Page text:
And so, from a distance, back to school continues to beckon. You can smell it. You can taste it in the salty ocean spray. You can feel the slight tension, anxiety, the sense of dwindling magic time, the end of something that cannot be contained, on the breeze.

Well, maybe I'm projecting. Just a little bit.

Monday, June 08, 2015

My heart is squeezed by my own hand

The demands never stop
my heart is squeezed by my own hand
milking it
palpating it
waking it up
reminding it that life is good
and wonderful
and worth the pain

Judging life during the ebb
and forgetting all about the flow
 is a mistake

I've been stuck in ebb mode
caught up in an endless circling eddy
for week upon week

 I don’t like it but am at a loss to escape it
 at a loss to figure out how
to muster the courage to break through
the transparent wall of the bottomless whirlpool
and take a lateral leap
out into the flowing fresh water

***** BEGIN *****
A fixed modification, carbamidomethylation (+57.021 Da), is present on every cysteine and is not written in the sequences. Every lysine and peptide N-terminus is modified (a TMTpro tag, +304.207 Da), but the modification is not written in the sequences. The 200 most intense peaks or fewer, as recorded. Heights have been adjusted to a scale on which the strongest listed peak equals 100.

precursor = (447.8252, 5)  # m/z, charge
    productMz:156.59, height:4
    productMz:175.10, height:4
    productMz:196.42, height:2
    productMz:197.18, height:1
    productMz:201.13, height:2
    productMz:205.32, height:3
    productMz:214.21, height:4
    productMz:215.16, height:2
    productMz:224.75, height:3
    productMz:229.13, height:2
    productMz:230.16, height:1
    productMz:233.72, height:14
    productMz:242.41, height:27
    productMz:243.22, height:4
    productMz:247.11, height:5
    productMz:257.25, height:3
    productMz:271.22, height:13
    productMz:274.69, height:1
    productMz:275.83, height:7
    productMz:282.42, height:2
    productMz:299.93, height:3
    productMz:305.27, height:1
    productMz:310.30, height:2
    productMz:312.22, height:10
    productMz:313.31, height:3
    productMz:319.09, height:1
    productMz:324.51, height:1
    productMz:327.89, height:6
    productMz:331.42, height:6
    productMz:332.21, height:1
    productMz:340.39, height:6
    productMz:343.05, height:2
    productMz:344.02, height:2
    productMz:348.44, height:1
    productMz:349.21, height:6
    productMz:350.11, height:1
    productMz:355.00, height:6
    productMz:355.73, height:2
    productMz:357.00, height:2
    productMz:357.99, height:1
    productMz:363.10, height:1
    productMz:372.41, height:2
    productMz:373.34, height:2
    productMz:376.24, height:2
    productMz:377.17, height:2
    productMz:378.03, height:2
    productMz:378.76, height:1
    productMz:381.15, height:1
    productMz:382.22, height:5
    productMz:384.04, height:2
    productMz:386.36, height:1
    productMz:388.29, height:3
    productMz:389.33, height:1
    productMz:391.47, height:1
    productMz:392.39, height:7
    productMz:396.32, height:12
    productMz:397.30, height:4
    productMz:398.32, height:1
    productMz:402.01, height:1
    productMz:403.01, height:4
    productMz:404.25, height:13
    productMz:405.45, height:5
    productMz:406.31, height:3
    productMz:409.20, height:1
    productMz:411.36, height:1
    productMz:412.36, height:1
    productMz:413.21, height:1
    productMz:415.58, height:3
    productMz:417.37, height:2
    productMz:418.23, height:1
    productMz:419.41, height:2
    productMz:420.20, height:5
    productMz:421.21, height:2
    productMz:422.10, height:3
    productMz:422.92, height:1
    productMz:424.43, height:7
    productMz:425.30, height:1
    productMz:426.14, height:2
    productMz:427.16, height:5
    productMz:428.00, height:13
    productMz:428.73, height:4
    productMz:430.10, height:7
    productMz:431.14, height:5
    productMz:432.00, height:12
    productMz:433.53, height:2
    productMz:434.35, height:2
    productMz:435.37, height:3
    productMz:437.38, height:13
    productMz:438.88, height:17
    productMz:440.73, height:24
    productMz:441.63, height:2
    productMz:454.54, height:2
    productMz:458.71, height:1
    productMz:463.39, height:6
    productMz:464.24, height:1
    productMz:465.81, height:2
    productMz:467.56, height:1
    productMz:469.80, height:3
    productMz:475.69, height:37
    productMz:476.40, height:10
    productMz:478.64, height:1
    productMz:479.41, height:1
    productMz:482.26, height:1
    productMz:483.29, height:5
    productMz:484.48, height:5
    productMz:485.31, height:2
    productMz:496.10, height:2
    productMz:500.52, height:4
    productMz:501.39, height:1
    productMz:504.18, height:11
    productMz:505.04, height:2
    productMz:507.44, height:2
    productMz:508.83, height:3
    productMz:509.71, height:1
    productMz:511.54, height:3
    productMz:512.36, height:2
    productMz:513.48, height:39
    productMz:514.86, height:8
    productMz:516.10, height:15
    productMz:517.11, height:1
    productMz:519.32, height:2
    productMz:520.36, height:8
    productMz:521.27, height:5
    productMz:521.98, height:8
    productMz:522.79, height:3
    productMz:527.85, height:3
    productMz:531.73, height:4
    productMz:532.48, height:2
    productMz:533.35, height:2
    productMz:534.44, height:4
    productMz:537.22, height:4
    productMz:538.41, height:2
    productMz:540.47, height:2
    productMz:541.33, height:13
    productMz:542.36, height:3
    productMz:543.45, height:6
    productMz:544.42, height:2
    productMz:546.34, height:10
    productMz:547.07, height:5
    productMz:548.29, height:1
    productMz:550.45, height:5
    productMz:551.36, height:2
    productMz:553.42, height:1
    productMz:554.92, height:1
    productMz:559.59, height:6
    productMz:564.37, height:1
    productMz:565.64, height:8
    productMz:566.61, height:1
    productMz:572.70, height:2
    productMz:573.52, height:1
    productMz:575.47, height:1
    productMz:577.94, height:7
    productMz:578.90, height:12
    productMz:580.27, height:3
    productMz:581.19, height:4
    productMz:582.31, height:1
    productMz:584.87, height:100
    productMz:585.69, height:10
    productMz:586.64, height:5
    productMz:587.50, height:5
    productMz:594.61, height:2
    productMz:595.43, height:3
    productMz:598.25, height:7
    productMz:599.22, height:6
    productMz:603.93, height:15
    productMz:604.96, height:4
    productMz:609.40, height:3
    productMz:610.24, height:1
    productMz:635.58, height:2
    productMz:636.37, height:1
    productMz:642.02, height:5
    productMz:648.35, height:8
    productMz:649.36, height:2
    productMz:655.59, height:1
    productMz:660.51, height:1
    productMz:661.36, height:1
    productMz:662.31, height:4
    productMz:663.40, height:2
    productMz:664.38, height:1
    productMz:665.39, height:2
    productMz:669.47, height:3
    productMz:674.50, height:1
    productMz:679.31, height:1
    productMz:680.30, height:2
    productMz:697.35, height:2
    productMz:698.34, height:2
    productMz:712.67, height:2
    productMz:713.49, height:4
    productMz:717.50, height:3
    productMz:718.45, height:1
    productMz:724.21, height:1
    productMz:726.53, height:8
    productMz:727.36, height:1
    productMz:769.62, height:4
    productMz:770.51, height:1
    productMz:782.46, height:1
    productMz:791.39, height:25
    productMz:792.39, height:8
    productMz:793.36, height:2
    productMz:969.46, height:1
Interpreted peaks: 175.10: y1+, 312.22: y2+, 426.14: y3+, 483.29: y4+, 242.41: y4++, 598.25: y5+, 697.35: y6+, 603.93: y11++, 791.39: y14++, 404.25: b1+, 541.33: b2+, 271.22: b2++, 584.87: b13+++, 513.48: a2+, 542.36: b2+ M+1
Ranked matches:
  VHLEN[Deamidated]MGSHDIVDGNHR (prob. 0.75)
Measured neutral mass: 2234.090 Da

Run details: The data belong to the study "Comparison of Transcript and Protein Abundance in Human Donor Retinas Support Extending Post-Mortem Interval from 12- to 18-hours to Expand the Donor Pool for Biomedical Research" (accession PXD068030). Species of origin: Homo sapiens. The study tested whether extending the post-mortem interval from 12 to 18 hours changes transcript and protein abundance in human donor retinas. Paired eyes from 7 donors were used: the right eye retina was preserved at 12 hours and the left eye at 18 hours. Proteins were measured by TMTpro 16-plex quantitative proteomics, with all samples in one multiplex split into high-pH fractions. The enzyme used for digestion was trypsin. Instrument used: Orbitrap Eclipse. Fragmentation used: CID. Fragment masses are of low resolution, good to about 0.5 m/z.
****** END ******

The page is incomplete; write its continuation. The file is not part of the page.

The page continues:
This constant round and round leaves me dizzy
and filled with what feels like depression
but is probably grief
I’m heavy

If I were a cow
I’d be lowing in a distant meadow
head hanging
jowls jiggling in the breeze

Staring at the magnificent green clover
 but having little desire to eat it
 Not one bite

Wednesday, May 20, 2015

The last time I wrote about my father, alive

It’s Wednesday night and I'm on "nightwatch" at Mom and Dad's.

My dog Birdie is snoozing, stretched across the living room rug, an Oriental to match all the other rugs in this house. The rugs are a fitting accent to the shelves filled with old books, and all those things that remind me of my childhood surrounded by pretty, pre-Ikea, inherited things.